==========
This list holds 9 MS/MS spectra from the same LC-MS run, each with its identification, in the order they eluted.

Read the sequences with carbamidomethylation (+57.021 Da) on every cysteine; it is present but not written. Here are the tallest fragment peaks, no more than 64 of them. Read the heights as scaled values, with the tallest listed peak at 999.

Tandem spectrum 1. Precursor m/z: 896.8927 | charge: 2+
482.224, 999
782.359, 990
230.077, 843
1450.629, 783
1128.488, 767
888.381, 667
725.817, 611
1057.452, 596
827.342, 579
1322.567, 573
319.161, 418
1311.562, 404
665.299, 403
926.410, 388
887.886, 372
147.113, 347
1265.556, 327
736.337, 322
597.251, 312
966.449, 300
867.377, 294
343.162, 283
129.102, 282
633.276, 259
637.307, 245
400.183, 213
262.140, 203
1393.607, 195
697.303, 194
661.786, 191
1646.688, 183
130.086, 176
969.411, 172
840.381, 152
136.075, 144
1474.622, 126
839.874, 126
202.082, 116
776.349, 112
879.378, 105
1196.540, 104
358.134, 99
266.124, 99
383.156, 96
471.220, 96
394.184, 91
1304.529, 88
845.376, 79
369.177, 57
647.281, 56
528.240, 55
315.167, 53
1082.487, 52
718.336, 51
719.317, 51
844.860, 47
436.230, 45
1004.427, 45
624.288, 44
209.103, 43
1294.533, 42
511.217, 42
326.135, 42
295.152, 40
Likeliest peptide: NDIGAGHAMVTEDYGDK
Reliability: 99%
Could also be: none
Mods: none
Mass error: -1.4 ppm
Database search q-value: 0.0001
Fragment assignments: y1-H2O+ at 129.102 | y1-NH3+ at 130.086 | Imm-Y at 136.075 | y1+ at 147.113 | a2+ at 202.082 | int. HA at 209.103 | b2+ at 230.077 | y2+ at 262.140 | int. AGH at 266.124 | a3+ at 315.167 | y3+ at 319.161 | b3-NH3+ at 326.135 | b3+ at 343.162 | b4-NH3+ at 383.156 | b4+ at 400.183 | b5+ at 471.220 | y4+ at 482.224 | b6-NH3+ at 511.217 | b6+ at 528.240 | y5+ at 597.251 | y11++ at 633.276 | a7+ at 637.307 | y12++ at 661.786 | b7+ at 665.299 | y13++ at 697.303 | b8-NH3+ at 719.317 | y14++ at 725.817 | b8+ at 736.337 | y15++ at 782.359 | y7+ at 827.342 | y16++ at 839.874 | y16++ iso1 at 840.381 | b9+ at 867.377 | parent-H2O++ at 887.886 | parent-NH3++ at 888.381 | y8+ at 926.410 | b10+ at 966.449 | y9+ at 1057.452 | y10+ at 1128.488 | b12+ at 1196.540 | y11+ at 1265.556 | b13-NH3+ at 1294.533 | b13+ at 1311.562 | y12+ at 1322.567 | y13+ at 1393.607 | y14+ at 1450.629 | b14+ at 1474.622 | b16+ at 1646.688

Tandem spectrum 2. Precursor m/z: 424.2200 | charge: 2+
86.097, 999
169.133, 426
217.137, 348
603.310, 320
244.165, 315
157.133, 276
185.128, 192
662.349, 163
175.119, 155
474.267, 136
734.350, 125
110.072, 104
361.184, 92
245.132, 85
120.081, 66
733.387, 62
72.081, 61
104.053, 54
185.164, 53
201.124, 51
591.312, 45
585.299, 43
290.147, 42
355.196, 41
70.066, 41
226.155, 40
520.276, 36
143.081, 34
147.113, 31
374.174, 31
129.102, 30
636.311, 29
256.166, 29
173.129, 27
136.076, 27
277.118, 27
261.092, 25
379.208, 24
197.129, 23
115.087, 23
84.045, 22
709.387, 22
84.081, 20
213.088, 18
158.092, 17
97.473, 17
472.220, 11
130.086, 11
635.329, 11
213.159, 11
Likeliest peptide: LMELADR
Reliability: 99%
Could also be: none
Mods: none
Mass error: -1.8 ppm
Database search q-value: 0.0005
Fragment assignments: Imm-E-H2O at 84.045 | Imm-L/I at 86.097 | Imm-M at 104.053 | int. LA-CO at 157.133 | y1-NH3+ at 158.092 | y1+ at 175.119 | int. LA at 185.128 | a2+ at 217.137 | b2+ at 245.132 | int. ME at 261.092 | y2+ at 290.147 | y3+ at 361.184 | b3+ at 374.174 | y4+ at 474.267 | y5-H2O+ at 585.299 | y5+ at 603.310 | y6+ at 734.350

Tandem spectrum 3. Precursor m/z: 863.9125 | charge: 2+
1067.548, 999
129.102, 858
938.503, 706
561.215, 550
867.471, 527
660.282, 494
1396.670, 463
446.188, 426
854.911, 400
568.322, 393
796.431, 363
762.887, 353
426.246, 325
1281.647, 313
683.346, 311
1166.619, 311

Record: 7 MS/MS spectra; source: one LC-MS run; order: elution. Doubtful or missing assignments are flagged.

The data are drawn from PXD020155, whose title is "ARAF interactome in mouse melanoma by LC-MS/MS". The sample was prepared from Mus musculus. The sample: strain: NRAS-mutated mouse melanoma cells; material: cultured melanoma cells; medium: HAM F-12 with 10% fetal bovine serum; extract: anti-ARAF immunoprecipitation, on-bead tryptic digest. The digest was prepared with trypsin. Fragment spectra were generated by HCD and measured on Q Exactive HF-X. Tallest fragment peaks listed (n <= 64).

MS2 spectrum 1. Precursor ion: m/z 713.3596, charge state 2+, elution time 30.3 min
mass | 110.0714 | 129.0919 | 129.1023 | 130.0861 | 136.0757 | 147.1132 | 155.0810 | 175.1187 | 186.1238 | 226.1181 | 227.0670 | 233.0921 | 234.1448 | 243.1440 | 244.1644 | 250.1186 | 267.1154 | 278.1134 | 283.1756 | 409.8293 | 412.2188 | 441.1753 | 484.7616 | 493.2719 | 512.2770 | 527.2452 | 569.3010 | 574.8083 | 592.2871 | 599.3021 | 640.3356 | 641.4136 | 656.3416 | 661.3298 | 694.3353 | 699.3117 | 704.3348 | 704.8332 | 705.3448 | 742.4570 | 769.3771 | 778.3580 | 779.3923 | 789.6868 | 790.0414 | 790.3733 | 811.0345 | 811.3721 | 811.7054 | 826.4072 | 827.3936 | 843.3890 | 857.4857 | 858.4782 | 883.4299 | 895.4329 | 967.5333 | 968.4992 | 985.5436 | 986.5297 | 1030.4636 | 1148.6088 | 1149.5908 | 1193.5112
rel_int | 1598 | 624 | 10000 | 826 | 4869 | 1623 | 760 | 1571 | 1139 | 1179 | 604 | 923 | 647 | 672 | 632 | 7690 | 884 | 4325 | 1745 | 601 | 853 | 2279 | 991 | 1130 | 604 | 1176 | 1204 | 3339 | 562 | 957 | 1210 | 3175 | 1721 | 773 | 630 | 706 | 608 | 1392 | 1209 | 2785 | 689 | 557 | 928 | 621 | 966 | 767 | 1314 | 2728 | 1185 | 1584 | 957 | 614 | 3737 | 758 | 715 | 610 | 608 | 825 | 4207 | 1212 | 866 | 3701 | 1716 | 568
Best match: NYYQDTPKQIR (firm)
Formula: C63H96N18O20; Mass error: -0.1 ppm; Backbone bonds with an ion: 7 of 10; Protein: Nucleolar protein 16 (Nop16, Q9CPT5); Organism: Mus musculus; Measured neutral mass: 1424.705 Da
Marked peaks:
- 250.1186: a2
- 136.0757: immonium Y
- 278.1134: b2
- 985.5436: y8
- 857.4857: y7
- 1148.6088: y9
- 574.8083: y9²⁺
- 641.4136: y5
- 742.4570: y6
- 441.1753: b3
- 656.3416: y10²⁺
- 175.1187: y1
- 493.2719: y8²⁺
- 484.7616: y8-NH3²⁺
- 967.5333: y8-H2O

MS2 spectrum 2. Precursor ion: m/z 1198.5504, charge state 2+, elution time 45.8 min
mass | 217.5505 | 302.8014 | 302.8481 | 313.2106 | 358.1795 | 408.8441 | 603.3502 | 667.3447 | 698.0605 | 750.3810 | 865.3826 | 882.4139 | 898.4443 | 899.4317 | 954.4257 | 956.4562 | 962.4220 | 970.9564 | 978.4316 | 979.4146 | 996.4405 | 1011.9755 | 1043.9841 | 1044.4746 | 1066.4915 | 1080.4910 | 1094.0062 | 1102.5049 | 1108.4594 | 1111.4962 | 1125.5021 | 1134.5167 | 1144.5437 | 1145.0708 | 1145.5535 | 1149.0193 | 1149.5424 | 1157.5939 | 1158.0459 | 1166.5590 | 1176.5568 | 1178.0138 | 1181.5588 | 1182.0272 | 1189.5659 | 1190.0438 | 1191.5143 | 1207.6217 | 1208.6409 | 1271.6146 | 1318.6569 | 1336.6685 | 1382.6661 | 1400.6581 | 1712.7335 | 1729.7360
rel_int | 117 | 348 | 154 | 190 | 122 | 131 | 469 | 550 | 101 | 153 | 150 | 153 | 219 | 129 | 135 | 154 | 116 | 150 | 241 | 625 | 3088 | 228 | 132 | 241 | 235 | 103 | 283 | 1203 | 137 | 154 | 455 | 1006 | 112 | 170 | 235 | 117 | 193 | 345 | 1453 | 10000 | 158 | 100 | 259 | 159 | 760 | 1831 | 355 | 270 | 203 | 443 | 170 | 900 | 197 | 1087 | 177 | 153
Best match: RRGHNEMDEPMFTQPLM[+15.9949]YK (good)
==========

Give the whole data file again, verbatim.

This list holds 9 MS/MS spectra from the same LC-MS run, each with its identification, in the order they eluted.

Read the sequences with carbamidomethylation (+57.021 Da) on every cysteine; it is present but not written. Here are the tallest fragment peaks, no more than 64 of them. Read the heights as scaled values, with the tallest listed peak at 999.

Tandem spectrum 1. Precursor m/z: 896.8927 | charge: 2+
482.224, 999
782.359, 990
230.077, 843
1450.629, 783
1128.488, 767
888.381, 667
725.817, 611
1057.452, 596
827.342, 579
1322.567, 573
319.161, 418
1311.562, 404
665.299, 403
926.410, 388
887.886, 372
147.113, 347
1265.556, 327
736.337, 322
597.251, 312
966.449, 300
867.377, 294
343.162, 283
129.102, 282
633.276, 259
637.307, 245
400.183, 213
262.140, 203
1393.607, 195
697.303, 194
661.786, 191
1646.688, 183
130.086, 176
969.411, 172
840.381, 152
136.075, 144
1474.622, 126
839.874, 126
202.082, 116
776.349, 112
879.378, 105
1196.540, 104
358.134, 99
266.124, 99
383.156, 96
471.220, 96
394.184, 91
1304.529, 88
845.376, 79
369.177, 57
647.281, 56
528.240, 55
315.167, 53
1082.487, 52
718.336, 51
719.317, 51
844.860, 47
436.230, 45
1004.427, 45
624.288, 44
209.103, 43
1294.533, 42
511.217, 42
326.135, 42
295.152, 40
Likeliest peptide: NDIGAGHAMVTEDYGDK
Reliability: 99%
Could also be: none
Mods: none
Mass error: -1.4 ppm
Database search q-value: 0.0001
Fragment assignments: y1-H2O+ at 129.102 | y1-NH3+ at 130.086 | Imm-Y at 136.075 | y1+ at 147.113 | a2+ at 202.082 | int. HA at 209.103 | b2+ at 230.077 | y2+ at 262.140 | int. AGH at 266.124 | a3+ at 315.167 | y3+ at 319.161 | b3-NH3+ at 326.135 | b3+ at 343.162 | b4-NH3+ at 383.156 | b4+ at 400.183 | b5+ at 471.220 | y4+ at 482.224 | b6-NH3+ at 511.217 | b6+ at 528.240 | y5+ at 597.251 | y11++ at 633.276 | a7+ at 637.307 | y12++ at 661.786 | b7+ at 665.299 | y13++ at 697.303 | b8-NH3+ at 719.317 | y14++ at 725.817 | b8+ at 736.337 | y15++ at 782.359 | y7+ at 827.342 | y16++ at 839.874 | y16++ iso1 at 840.381 | b9+ at 867.377 | parent-H2O++ at 887.886 | parent-NH3++ at 888.381 | y8+ at 926.410 | b10+ at 966.449 | y9+ at 1057.452 | y10+ at 1128.488 | b12+ at 1196.540 | y11+ at 1265.556 | b13-NH3+ at 1294.533 | b13+ at 1311.562 | y12+ at 1322.567 | y13+ at 1393.607 | y14+ at 1450.629 | b14+ at 1474.622 | b16+ at 1646.688

Tandem spectrum 2. Precursor m/z: 424.2200 | charge: 2+
86.097, 999
169.133, 426
217.137, 348
603.310, 320
244.165, 315
157.133, 276
185.128, 192
662.349, 163
175.119, 155
474.267, 136
734.350, 125
110.072, 104
361.184, 92
245.132, 85
120.081, 66
733.387, 62
72.081, 61
104.053, 54
185.164, 53
201.124, 51
591.312, 45
585.299, 43
290.147, 42
355.196, 41
70.066, 41
226.155, 40
520.276, 36
143.081, 34
147.113, 31
374.174, 31
129.102, 30
636.311, 29
256.166, 29
173.129, 27
136.076, 27
277.118, 27
261.092, 25
379.208, 24
197.129, 23
115.087, 23
84.045, 22
709.387, 22
84.081, 20
213.088, 18
158.092, 17
97.473, 17
472.220, 11
130.086, 11
635.329, 11
213.159, 11
Likeliest peptide: LMELADR
Reliability: 99%
Could also be: none
Mods: none
Mass error: -1.8 ppm
Database search q-value: 0.0005
Fragment assignments: Imm-E-H2O at 84.045 | Imm-L/I at 86.097 | Imm-M at 104.053 | int. LA-CO at 157.133 | y1-NH3+ at 158.092 | y1+ at 175.119 | int. LA at 185.128 | a2+ at 217.137 | b2+ at 245.132 | int. ME at 261.092 | y2+ at 290.147 | y3+ at 361.184 | b3+ at 374.174 | y4+ at 474.267 | y5-H2O+ at 585.299 | y5+ at 603.310 | y6+ at 734.350

Tandem spectrum 3. Precursor m/z: 863.9125 | charge: 2+
1067.548, 999
129.102, 858
938.503, 706
561.215, 550
867.471, 527
660.282, 494
1396.670, 463
446.188, 426
854.911, 400
568.322, 393
796.431, 363
762.887, 353
426.246, 325
1281.647, 313
683.346, 311
1166.619, 311

Record: 7 MS/MS spectra; source: one LC-MS run; order: elution. Doubtful or missing assignments are flagged.

The data are drawn from PXD020155, whose title is "ARAF interactome in mouse melanoma by LC-MS/MS". The sample was prepared from Mus musculus. The sample: strain: NRAS-mutated mouse melanoma cells; material: cultured melanoma cells; medium: HAM F-12 with 10% fetal bovine serum; extract: anti-ARAF immunoprecipitation, on-bead tryptic digest. The digest was prepared with trypsin. Fragment spectra were generated by HCD and measured on Q Exactive HF-X. Tallest fragment peaks listed (n <= 64).

MS2 spectrum 1. Precursor ion: m/z 713.3596, charge state 2+, elution time 30.3 min
mass | 110.0714 | 129.0919 | 129.1023 | 130.0861 | 136.0757 | 147.1132 | 155.0810 | 175.1187 | 186.1238 | 226.1181 | 227.0670 | 233.0921 | 234.1448 | 243.1440 | 244.1644 | 250.1186 | 267.1154 | 278.1134 | 283.1756 | 409.8293 | 412.2188 | 441.1753 | 484.7616 | 493.2719 | 512.2770 | 527.2452 | 569.3010 | 574.8083 | 592.2871 | 599.3021 | 640.3356 | 641.4136 | 656.3416 | 661.3298 | 694.3353 | 699.3117 | 704.3348 | 704.8332 | 705.3448 | 742.4570 | 769.3771 | 778.3580 | 779.3923 | 789.6868 | 790.0414 | 790.3733 | 811.0345 | 811.3721 | 811.7054 | 826.4072 | 827.3936 | 843.3890 | 857.4857 | 858.4782 | 883.4299 | 895.4329 | 967.5333 | 968.4992 | 985.5436 | 986.5297 | 1030.4636 | 1148.6088 | 1149.5908 | 1193.5112
rel_int | 1598 | 624 | 10000 | 826 | 4869 | 1623 | 760 | 1571 | 1139 | 1179 | 604 | 923 | 647 | 672 | 632 | 7690 | 884 | 4325 | 1745 | 601 | 853 | 2279 | 991 | 1130 | 604 | 1176 | 1204 | 3339 | 562 | 957 | 1210 | 3175 | 1721 | 773 | 630 | 706 | 608 | 1392 | 1209 | 2785 | 689 | 557 | 928 | 621 | 966 | 767 | 1314 | 2728 | 1185 | 1584 | 957 | 614 | 3737 | 758 | 715 | 610 | 608 | 825 | 4207 | 1212 | 866 | 3701 | 1716 | 568
Best match: NYYQDTPKQIR (firm)
Formula: C63H96N18O20; Mass error: -0.1 ppm; Backbone bonds with an ion: 7 of 10; Protein: Nucleolar protein 16 (Nop16, Q9CPT5); Organism: Mus musculus; Measured neutral mass: 1424.705 Da
Marked peaks:
- 250.1186: a2
- 136.0757: immonium Y
- 278.1134: b2
- 985.5436: y8
- 857.4857: y7
- 1148.6088: y9
- 574.8083: y9²⁺
- 641.4136: y5
- 742.4570: y6
- 441.1753: b3
- 656.3416: y10²⁺
- 175.1187: y1
- 493.2719: y8²⁺
- 484.7616: y8-NH3²⁺
- 967.5333: y8-H2O

MS2 spectrum 2. Precursor ion: m/z 1198.5504, charge state 2+, elution time 45.8 min
mass | 217.5505 | 302.8014 | 302.8481 | 313.2106 | 358.1795 | 408.8441 | 603.3502 | 667.3447 | 698.0605 | 750.3810 | 865.3826 | 882.4139 | 898.4443 | 899.4317 | 954.4257 | 956.4562 | 962.4220 | 970.9564 | 978.4316 | 979.4146 | 996.4405 | 1011.9755 | 1043.9841 | 1044.4746 | 1066.4915 | 1080.4910 | 1094.0062 | 1102.5049 | 1108.4594 | 1111.4962 | 1125.5021 | 1134.5167 | 1144.5437 | 1145.0708 | 1145.5535 | 1149.0193 | 1149.5424 | 1157.5939 | 1158.0459 | 1166.5590 | 1176.5568 | 1178.0138 | 1181.5588 | 1182.0272 | 1189.5659 | 1190.0438 | 1191.5143 | 1207.6217 | 1208.6409 | 1271.6146 | 1318.6569 | 1336.6685 | 1382.6661 | 1400.6581 | 1712.7335 | 1729.7360
rel_int | 117 | 348 | 154 | 190 | 122 | 131 | 469 | 550 | 101 | 153 | 150 | 153 | 219 | 129 | 135 | 154 | 116 | 150 | 241 | 625 | 3088 | 228 | 132 | 241 | 235 | 103 | 283 | 1203 | 137 | 154 | 455 | 1006 | 112 | 170 | 235 | 117 | 193 | 345 | 1453 | 10000 | 158 | 100 | 259 | 159 | 760 | 1831 | 355 | 270 | 203 | 443 | 170 | 900 | 197 | 1087 | 177 | 153
Best match: RRGHNEMDEPMFTQPLM[+15.9949]YK (good)